What advice would you give students who are about to sit down and start working on that essay?
Emma: I would definitely say, first, make sure you give yourself enough time to brainstorm. You can't underestimate the importance of the brainstorming session. You may think you're going to write about something. You may think you're going to respond to a certain prompt. But in fact, more and better stuff will come out of another prompt - you know, having gone through that whole brainstorming process.
Say that I'm writing my college essay, and I have been through an endless brainstorming stage. I've changed my topic multiple times and I have finally decided that I'm going to write my essay about my passion for building model airplanes. So what's next? What would you tell me now?
Emma: Well, I think I would tell you to really think about why you like building model airplanes! What is it that you want to communicate in your personal statement about yourself, that will look good, that will reflect well on you? Are you, for example, detail-oriented, patient, old-fashioned? All these things, you can convey through your story about the modern era.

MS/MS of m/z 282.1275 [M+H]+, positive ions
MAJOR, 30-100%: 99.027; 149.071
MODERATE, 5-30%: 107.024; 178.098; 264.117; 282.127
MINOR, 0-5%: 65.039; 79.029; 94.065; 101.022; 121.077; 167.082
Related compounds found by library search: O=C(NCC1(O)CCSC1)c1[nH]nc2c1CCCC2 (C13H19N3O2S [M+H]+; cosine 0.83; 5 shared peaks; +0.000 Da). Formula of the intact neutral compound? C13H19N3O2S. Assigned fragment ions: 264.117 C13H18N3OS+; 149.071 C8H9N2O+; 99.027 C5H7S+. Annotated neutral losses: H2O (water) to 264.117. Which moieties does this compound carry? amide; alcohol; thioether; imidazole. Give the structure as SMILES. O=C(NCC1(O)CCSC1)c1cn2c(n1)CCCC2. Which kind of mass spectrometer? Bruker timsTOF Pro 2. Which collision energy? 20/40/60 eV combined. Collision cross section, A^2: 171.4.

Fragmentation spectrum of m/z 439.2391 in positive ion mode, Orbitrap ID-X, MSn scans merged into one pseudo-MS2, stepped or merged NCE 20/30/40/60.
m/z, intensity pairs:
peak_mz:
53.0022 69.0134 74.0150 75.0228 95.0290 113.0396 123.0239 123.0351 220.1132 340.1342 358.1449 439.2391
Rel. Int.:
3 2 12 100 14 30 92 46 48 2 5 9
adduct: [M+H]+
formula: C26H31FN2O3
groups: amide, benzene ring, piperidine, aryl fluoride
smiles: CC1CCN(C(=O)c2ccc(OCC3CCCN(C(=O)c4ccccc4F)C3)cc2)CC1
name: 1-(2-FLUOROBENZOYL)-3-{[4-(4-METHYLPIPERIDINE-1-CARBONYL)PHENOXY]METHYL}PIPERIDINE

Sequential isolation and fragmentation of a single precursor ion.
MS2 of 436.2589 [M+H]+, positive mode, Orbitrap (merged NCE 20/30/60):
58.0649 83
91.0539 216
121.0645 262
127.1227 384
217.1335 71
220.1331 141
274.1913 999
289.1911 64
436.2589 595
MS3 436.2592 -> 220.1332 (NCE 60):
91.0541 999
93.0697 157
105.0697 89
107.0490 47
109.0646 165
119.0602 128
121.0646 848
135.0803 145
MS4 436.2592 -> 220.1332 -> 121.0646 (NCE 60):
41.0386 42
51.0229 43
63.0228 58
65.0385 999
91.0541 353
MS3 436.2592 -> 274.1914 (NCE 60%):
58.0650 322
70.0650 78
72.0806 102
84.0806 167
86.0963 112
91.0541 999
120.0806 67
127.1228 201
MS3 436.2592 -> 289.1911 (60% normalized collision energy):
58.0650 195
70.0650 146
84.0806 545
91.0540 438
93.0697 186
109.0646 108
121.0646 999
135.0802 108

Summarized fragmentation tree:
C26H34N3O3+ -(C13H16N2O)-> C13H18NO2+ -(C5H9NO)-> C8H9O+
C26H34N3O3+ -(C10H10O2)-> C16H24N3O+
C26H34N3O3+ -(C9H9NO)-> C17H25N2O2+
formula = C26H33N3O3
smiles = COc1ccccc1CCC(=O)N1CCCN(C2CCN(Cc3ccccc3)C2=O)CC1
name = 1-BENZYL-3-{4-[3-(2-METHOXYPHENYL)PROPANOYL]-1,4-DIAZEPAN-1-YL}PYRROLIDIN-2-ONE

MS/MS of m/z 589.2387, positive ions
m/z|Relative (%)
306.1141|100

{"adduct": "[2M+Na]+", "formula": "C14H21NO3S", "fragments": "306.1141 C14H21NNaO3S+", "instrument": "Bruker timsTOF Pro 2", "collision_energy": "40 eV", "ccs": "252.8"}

I have figured out what it is that I want to convey with my essay and I start writing. But I'm very self-conscious, always wondering if I'm sounding the right way for my Admissions audience. What kind of advice could you give me about how to put down that worry while I'm writing?
Emma: Admissions people want to see who the "real you" is. They want to see who they're getting on campus. They don't want somebody else's voice. They want to hear from you; they're interested in YOU. So I would say, be authentic. Be real. Be proud of who you are - and put it down on paper.
What are some of the common mistakes that you see students make as they approach the essay/personal statement, and how can they avoid them?